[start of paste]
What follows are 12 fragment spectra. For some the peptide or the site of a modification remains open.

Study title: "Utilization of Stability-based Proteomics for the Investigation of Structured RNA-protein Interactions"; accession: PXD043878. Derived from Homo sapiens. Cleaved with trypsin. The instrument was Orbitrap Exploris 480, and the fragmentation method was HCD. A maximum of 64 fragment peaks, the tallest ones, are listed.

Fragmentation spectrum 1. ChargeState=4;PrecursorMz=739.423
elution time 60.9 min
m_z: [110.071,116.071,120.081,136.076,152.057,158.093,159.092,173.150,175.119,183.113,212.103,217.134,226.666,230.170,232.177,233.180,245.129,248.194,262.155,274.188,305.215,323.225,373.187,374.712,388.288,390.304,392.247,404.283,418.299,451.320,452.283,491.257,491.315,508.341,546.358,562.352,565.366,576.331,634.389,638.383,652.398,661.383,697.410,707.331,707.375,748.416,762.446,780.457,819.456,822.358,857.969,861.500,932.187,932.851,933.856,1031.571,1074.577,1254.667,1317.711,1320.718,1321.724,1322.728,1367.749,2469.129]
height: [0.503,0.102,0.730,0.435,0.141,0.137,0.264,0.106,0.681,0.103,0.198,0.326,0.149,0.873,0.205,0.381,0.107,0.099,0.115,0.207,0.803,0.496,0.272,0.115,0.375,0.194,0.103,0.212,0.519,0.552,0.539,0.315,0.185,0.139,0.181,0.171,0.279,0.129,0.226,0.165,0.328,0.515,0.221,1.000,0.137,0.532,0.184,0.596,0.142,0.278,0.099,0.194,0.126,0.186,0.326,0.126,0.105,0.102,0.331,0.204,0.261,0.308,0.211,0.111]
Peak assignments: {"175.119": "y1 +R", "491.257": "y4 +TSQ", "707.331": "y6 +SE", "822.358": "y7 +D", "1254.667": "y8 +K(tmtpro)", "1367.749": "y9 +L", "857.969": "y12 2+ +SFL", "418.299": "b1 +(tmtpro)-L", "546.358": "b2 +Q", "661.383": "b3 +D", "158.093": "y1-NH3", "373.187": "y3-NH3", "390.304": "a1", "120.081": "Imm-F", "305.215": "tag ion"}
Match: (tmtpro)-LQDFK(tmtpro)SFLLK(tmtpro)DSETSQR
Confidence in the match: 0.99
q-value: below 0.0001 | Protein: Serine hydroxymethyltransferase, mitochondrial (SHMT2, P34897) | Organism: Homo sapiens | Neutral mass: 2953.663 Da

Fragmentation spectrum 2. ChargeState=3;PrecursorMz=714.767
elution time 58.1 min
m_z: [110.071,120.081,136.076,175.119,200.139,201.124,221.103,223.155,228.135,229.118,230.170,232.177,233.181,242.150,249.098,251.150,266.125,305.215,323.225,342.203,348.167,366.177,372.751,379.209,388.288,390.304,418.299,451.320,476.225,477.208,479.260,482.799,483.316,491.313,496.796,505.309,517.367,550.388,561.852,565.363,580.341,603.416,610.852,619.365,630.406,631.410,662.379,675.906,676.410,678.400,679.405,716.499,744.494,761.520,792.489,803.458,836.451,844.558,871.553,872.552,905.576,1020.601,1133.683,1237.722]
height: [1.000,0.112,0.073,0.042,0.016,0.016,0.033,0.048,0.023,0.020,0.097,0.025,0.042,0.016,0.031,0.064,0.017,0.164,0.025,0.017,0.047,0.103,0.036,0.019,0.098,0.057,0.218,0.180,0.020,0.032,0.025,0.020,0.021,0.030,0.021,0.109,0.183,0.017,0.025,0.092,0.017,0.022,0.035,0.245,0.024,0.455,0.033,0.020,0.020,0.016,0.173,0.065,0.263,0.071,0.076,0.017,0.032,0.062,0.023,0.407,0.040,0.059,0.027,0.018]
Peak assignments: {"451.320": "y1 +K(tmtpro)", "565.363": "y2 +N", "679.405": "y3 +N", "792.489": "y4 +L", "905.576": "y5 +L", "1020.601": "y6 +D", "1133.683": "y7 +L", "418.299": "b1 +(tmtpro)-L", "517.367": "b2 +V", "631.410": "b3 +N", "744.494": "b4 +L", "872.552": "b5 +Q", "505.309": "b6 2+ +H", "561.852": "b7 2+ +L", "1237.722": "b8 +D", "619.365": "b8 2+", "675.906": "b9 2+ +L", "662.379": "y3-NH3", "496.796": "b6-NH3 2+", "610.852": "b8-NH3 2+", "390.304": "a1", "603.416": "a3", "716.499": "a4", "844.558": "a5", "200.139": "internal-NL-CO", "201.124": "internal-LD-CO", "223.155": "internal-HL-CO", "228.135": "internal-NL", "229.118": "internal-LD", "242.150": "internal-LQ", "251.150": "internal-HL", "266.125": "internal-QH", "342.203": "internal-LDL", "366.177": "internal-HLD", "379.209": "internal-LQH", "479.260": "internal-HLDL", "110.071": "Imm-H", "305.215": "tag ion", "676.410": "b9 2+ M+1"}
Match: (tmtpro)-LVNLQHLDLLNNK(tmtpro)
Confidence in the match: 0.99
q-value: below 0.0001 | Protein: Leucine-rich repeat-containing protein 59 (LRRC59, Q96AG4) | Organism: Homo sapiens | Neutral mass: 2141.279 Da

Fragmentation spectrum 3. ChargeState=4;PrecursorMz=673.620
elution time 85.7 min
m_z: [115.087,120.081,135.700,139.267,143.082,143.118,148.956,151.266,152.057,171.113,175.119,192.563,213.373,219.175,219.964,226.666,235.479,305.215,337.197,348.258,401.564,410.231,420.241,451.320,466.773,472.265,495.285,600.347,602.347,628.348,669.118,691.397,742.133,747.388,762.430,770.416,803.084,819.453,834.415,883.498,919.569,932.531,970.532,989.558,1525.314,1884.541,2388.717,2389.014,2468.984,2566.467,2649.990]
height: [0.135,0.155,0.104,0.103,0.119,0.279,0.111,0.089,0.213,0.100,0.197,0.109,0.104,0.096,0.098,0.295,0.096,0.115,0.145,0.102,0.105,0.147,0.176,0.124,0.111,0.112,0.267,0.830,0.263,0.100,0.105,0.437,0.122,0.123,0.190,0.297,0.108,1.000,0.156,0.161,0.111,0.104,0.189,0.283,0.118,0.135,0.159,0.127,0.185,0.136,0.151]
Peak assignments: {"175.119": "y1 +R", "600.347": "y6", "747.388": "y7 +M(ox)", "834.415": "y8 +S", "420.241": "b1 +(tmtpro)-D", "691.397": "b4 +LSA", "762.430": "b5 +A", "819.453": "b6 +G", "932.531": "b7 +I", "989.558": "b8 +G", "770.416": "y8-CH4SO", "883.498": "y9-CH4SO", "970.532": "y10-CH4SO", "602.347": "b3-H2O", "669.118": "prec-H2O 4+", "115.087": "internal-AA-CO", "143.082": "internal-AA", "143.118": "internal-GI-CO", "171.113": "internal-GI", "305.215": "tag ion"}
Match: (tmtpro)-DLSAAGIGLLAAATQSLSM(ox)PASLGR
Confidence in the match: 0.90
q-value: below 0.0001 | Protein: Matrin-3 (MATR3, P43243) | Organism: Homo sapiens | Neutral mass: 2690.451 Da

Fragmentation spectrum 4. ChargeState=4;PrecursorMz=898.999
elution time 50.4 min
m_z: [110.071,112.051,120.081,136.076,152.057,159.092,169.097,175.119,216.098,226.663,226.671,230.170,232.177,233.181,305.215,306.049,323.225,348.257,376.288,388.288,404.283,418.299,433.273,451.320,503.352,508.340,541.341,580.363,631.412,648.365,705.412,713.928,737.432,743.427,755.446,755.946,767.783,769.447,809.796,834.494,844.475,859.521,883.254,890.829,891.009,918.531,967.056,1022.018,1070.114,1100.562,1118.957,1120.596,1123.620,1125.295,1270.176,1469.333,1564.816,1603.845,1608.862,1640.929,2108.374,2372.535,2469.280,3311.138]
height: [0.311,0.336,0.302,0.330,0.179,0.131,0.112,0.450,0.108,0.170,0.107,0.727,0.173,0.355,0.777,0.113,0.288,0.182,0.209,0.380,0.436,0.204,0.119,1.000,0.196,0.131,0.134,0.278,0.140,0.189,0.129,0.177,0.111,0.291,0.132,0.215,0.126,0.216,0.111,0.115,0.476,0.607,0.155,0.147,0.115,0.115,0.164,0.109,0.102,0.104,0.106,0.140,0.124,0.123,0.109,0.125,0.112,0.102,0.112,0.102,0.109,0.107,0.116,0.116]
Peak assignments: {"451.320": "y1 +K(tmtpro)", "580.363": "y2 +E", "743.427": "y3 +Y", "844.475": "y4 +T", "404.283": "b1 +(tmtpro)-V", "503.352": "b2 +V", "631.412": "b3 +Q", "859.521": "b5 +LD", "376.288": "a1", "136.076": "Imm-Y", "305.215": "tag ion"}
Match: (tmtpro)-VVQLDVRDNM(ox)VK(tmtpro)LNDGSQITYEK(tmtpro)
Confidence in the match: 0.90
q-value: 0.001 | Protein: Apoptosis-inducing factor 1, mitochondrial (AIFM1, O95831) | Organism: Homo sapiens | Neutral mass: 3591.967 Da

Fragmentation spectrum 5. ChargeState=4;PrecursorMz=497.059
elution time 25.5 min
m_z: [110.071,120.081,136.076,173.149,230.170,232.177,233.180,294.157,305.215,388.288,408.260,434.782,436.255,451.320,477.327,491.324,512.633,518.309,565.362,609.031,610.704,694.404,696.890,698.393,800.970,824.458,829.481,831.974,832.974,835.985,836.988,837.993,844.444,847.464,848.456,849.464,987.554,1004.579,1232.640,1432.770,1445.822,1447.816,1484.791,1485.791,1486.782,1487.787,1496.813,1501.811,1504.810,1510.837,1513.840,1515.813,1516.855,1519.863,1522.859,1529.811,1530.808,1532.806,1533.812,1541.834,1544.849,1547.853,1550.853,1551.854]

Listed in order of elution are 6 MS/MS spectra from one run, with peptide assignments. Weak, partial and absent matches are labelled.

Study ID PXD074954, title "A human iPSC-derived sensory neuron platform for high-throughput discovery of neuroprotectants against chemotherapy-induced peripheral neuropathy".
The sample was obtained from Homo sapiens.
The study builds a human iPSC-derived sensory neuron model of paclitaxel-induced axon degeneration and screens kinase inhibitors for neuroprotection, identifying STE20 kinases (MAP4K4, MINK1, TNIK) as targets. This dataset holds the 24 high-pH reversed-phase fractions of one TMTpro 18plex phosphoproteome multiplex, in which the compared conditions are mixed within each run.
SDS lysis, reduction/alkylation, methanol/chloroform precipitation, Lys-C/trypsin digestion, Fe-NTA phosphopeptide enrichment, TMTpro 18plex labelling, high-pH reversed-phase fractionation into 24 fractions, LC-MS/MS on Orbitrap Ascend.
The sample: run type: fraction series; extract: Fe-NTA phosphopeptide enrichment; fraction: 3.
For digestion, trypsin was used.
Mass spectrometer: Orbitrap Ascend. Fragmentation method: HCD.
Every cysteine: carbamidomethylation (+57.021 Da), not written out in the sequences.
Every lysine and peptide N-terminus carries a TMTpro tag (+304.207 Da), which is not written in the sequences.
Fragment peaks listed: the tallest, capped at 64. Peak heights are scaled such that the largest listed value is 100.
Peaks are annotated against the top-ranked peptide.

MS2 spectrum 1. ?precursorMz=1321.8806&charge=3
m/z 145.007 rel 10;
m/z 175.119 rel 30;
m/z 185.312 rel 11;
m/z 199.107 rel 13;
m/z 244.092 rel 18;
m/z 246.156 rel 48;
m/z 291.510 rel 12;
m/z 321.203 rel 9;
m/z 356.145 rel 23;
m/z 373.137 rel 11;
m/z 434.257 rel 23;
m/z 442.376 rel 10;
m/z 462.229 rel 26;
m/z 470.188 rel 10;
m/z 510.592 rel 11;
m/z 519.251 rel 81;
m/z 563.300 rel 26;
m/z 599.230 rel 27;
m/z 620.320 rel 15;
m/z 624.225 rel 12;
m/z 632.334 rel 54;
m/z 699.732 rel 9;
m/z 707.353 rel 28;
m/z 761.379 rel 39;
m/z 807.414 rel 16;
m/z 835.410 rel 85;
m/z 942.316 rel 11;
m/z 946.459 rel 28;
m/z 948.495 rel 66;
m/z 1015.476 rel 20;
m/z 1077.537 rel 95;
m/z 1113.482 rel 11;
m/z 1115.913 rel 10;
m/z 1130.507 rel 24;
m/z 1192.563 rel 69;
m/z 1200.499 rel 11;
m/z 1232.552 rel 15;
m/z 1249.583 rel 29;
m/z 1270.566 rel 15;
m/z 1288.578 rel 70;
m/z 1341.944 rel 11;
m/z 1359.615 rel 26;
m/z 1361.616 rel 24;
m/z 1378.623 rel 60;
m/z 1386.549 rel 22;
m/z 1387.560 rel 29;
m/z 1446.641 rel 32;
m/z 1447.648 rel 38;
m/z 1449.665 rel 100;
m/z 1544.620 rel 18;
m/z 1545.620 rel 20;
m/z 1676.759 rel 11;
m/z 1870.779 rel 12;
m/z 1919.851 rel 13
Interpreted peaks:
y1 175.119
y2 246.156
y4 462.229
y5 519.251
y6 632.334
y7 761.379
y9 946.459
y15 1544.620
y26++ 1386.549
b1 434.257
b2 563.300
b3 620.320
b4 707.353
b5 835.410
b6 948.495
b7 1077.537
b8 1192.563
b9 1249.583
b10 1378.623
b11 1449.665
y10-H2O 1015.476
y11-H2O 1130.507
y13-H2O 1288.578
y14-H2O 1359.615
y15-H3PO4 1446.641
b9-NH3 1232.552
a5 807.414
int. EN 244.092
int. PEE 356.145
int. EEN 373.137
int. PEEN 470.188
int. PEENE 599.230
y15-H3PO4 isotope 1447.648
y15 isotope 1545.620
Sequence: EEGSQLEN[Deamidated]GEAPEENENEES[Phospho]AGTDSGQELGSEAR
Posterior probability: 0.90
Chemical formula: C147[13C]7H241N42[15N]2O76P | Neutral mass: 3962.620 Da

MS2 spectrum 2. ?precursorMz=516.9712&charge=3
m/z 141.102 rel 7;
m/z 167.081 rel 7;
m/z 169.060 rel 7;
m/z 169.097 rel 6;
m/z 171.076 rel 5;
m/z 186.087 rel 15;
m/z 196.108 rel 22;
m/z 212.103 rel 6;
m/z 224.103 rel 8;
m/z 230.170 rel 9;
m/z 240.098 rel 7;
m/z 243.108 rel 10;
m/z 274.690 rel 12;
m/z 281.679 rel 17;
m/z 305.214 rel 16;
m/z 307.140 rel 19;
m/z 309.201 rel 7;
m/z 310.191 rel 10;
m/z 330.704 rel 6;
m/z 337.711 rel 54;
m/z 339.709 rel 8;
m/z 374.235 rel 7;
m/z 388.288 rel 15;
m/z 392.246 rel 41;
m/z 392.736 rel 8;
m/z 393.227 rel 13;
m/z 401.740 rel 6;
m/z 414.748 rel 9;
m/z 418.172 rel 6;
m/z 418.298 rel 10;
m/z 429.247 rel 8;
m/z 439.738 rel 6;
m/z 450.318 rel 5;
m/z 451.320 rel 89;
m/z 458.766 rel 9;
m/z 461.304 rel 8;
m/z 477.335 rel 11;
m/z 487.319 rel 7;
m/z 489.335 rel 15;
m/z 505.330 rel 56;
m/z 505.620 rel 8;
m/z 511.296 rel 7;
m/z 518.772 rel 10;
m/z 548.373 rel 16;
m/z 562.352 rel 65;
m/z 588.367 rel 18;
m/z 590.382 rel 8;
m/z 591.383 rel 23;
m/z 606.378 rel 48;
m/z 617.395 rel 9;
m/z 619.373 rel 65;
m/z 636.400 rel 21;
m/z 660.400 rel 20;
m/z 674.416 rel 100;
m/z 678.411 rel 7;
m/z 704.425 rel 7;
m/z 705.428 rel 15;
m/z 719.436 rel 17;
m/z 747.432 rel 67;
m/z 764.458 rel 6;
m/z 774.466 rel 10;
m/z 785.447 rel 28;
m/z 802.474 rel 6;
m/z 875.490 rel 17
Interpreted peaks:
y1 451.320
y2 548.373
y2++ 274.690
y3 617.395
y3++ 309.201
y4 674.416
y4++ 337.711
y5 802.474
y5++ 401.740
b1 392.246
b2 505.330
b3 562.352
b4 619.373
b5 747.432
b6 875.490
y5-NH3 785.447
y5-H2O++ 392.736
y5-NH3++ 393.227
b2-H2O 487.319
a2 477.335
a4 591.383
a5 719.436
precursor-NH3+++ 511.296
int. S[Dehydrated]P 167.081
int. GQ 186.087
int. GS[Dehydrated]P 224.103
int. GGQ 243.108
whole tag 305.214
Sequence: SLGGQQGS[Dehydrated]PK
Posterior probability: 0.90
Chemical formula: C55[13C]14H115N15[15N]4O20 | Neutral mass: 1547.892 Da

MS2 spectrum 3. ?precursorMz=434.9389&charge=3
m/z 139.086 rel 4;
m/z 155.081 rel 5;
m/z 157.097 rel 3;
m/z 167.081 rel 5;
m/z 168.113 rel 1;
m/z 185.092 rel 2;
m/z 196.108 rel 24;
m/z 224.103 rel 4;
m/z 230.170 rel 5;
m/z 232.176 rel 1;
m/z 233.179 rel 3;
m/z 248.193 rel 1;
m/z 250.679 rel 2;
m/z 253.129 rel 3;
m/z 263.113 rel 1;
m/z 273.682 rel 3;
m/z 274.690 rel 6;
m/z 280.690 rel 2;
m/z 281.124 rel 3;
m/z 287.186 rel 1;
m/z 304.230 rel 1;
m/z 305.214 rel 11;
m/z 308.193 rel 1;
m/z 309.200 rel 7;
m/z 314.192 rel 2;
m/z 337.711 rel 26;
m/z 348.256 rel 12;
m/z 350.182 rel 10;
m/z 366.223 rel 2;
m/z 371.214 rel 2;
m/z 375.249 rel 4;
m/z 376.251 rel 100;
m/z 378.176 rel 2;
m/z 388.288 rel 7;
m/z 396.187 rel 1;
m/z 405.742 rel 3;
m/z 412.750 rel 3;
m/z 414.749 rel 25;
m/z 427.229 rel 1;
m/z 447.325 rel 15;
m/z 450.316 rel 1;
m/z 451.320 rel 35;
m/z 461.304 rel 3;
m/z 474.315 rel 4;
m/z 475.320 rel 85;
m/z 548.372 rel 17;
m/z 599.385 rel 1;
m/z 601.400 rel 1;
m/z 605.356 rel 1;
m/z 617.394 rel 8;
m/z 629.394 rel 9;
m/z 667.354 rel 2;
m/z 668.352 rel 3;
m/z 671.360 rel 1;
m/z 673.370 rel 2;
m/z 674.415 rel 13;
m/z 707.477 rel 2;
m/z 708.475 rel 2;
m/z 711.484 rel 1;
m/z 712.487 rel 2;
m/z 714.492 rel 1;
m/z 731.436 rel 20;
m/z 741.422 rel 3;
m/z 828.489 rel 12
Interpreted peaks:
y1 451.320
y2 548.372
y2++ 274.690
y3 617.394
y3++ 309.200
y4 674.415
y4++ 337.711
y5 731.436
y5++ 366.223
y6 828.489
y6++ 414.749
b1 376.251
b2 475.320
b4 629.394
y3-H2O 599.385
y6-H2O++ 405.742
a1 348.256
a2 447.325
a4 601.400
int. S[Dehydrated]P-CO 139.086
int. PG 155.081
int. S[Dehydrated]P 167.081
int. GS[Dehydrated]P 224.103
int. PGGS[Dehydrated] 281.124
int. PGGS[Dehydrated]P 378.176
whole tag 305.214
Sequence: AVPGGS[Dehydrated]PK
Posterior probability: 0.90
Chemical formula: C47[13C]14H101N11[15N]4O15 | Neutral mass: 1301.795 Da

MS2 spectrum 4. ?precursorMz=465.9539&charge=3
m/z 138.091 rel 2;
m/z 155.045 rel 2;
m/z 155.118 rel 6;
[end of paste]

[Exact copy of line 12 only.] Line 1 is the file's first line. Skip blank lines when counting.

elution time 58.1 min